Ohio weighs opening highway corridors to broadband projects

COLUMBUS, Ohio (AP) — About 1 million Ohioans, mostly in Appalachia, lack high-speed internet service and
the state’s highway corridors may hold the key to addressing the stubborn problem, a report released
Wednesday concluded.
A fact-finding effort by Republican Gov. Mike DeWine’s administration identified a number of causes for
the lack of broadband availability to include outdated tax codes, missed funding opportunities, maps
that incorrectly show where service is available and bureaucratic red tape.
Those that responded to a request for information told state officials no best practice strategy exists
among states for introducing broadband in underserved areas, but states that have had success have been
more aggressive in their approach than Ohio.
The report said valuable rights of way along limited-access highways maintained by the Ohio Department of
Transportation could be leveraged to expand broadband availability. Increased private investment in such
projects and Ohio’s efforts to become a leader in developing "smart" transportation corridors
that require robust internet access may provide additional momentum.
DeWine said his administration is committed to making sure broadband is part of the state’s overall
infrastructure strategy.
"This report provides interesting insight into opportunities Ohio can take advantage of as we
develop plans to improve and expand broadband across the state," DeWine said in a statement.
Republican Lt. Gov. Jon Husted, director of the state’s InnovateOhio technology initiative, is
spearheading development of a new statewide broadband strategy based on the report’s findings.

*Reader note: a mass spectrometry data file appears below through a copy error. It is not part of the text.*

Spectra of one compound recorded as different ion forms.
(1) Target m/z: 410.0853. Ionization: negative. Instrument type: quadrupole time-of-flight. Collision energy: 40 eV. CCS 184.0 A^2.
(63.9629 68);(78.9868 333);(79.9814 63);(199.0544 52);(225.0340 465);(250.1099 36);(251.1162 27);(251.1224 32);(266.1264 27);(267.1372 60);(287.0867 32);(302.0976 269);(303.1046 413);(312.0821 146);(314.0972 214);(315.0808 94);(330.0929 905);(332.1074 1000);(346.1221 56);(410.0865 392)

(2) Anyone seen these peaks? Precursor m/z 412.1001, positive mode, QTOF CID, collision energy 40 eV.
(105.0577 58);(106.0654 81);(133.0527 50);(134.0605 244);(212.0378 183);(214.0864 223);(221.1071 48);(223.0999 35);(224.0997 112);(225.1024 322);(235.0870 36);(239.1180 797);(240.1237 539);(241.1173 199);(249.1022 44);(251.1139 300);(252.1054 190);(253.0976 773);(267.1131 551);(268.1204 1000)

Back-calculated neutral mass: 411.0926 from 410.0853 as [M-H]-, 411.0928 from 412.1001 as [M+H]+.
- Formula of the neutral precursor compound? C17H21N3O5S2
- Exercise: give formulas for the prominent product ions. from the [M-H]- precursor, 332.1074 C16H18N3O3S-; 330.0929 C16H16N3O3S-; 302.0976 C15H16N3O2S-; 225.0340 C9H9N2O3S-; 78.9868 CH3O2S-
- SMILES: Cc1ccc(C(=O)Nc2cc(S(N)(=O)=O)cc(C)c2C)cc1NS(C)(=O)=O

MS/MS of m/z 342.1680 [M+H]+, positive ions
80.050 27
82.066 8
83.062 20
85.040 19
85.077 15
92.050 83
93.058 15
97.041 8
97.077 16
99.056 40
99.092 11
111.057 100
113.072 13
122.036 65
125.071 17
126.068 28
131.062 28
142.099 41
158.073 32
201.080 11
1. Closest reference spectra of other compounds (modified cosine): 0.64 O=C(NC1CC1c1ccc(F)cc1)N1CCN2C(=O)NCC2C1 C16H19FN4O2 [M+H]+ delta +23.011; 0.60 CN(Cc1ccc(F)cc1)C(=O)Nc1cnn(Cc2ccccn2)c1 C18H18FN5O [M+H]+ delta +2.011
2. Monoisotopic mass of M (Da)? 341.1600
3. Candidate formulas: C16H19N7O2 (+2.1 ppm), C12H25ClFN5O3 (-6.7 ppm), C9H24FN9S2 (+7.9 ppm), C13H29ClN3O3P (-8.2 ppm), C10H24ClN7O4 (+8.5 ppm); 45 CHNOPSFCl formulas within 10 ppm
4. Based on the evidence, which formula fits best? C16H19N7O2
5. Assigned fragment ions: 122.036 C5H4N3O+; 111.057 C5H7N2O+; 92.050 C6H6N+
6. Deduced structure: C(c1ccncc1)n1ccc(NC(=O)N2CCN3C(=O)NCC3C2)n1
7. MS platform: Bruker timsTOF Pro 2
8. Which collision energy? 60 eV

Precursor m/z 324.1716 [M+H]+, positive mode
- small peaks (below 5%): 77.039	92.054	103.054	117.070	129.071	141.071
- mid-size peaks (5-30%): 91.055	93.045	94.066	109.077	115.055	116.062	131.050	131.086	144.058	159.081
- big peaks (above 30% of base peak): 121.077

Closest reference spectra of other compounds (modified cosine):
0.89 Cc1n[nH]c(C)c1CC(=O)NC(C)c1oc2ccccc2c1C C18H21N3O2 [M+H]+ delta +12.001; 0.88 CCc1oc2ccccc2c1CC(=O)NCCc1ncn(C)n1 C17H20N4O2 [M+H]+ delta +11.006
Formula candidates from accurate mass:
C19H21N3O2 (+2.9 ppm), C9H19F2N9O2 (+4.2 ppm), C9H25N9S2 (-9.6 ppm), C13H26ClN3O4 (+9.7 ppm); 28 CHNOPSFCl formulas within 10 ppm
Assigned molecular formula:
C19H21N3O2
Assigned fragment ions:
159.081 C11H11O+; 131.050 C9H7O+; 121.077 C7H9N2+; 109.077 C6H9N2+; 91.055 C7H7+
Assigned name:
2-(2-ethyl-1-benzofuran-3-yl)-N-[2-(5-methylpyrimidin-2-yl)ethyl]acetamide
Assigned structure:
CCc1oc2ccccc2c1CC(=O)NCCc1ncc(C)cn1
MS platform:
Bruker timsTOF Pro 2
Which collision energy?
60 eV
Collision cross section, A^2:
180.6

"We received a lot of very helpful feedback as part of this process, which we can now use as we
craft a statewide broadband strategy," Husted said in a statement. "Expanding access to and
quality of broadband in our state is a quality of life issue, an economic issue, and a health and safety
issue, which is why our administration is determined to get our strategy right."
The request for information asked broadband providers which highway corridors would be of interest if the
state makes them available for private use. The 1 million Ohioans without high-speed internet live in
about 300,000 households. But the report also said it may take a variety of approaches to succeed at
getting affordable, reliable internet service into all communities.
Transportation Director Jack Marchbanks said his department will be fully engaged.
"Whether it’s connecting children to information at school or connecting smart vehicles to
infrastructure, access to broadband is vital in the 21st Century," Marchbanks said. "ODOT has
always played a role in helping connect our state and this is just another opportunity to do that."